When I stop, occasionally, to wonder at what fuels travel addiction the answer I usually come up with is something like “variety” or “stimulation,” the antithesis of “same old, same old.” Despite my fascination with Tenerife, I sometimes drift into a rut, and then, knowing that the cure, travel, is momentarily unavailable, I mutter and curse to myself and Trixy (who is very tolerant of my mutterings).
I was at such an impasse earlier this week. Of course it was my own fault. I doubt that there is anywhere in the world with Tenerife’s diversification of scenery and culture packed into less than 800 square miles. Yet, yes, it is possible to tire of breathtaking sunsets, fiestas and blue skies. And, yes, I know I’m a spoiled b*tch, but I was overdue for something novel and new, and everything on offer seemed too expensive!
You know how it is when you feel that way, I was looking forward to seeing the Mueca Festival in Puerto de la Cruz, but not expecting too much. I had the blahs.
There is no English word for Mueca. It means “pulling faces” or “funny faces.” It’s a street arts/performance festival, which, of course, includes clowns, but I suspect a nuance to the word which I haven’t caught, because it turned out to be so much more than clowns and face paint.
Maria and I set off early, but not at the crack of dawn. The drive was pleasant, the conversation excellent, and there was, as ever, that little inward sigh when we switched autopistas, and the roadsides were green. The drive between, say, Los Cristianos and Santa Cruz is without doubt the un-prettiest scenery on the island, and we were heading north, away from it.
We were a trifle early, artists and performers were still setting up. This is not an island for early risers. We consoled ourselves with coffee and cake in a café which felt more like Vienna than Tenerife, (What is it about the South which reduces interiors to plastic or over-the-top?) and then we wandered back, and the atmosphere began to filter through the clutter in my head. People were strolling not aimlessly, but not purposefully either, bent on seeing and enjoying.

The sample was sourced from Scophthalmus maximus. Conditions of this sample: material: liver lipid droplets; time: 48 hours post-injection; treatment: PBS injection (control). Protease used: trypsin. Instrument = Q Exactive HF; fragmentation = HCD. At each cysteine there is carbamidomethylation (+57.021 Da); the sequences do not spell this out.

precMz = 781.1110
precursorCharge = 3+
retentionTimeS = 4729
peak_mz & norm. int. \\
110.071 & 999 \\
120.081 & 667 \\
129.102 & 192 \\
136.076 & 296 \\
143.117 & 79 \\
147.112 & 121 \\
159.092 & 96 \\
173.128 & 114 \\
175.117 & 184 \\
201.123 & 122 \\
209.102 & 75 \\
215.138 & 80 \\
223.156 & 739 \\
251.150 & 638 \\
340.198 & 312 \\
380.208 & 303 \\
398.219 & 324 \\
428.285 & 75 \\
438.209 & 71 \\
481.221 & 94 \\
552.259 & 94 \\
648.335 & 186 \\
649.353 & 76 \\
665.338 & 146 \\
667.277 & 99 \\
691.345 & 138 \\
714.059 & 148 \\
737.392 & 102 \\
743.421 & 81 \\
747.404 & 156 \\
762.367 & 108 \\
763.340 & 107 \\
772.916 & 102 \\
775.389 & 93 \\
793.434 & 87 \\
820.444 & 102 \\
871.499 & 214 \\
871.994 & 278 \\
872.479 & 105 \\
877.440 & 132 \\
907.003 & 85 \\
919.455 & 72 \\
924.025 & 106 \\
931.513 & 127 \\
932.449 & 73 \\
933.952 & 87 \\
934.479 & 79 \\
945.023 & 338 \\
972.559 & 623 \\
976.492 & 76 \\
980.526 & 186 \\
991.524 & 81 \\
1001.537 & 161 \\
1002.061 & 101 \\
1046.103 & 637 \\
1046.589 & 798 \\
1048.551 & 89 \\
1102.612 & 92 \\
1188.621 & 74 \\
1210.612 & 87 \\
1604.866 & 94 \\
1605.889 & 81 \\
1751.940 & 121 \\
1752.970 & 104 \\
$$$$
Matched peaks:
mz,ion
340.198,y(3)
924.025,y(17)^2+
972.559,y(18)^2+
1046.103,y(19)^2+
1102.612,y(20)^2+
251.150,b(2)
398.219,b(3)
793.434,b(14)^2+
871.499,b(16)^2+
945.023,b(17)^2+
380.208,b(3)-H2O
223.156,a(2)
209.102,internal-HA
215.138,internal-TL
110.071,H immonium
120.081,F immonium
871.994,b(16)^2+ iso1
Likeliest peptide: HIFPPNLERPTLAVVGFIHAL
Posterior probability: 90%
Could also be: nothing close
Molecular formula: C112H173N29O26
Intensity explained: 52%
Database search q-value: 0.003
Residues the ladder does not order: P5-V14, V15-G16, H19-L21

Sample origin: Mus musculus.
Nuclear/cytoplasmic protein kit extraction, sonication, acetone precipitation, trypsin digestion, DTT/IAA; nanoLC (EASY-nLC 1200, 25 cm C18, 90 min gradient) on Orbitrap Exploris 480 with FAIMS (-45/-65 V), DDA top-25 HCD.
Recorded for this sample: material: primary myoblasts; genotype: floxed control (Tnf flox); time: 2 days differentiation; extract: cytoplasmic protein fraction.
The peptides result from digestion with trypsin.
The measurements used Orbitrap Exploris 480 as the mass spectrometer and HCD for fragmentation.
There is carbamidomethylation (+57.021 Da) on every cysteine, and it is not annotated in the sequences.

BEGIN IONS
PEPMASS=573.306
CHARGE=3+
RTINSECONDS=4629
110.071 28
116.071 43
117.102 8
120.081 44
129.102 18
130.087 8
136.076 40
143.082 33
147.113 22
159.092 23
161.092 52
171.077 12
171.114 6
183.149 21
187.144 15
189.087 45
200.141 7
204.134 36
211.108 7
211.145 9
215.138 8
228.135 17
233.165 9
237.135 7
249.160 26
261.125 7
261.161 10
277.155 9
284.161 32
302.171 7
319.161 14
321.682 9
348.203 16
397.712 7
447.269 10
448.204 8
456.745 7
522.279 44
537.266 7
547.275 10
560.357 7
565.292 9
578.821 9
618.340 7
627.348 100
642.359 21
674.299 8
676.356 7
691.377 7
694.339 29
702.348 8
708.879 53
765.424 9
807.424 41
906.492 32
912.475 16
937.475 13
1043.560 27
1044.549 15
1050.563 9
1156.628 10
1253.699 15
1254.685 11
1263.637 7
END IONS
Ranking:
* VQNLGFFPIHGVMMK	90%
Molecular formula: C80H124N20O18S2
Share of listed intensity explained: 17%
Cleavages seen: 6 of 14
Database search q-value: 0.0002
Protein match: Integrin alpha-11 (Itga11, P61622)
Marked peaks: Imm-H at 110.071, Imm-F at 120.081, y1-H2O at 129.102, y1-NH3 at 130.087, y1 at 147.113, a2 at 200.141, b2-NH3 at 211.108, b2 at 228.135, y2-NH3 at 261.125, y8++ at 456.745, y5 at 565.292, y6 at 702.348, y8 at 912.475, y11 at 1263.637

The streets and plazas of the town center had been designated specific areas, so that there was “the dance street,” “the music street,” “the magic street” and so on. We let ourselves drift with the tide of people. It was busy, but not crowded, so that moving around, changing direction, skirting small children wasn’t difficult. We snapped silly pictures of each other with a “work of art,” and met up with Maria’s son and family.
It was all so much nicer than I’d expected, but also more or less what I’d expected…..that was until we discovered the clowns. By that time we’d pretty much stopped trying to figure out exactly where each event was, and we stumbled across them by accident. Hard to imagine that, when they were in what was probably the largest stage area, down by the harbor. We managed to sneak into second row seats and decided that if it got too warm we would just sneak out again.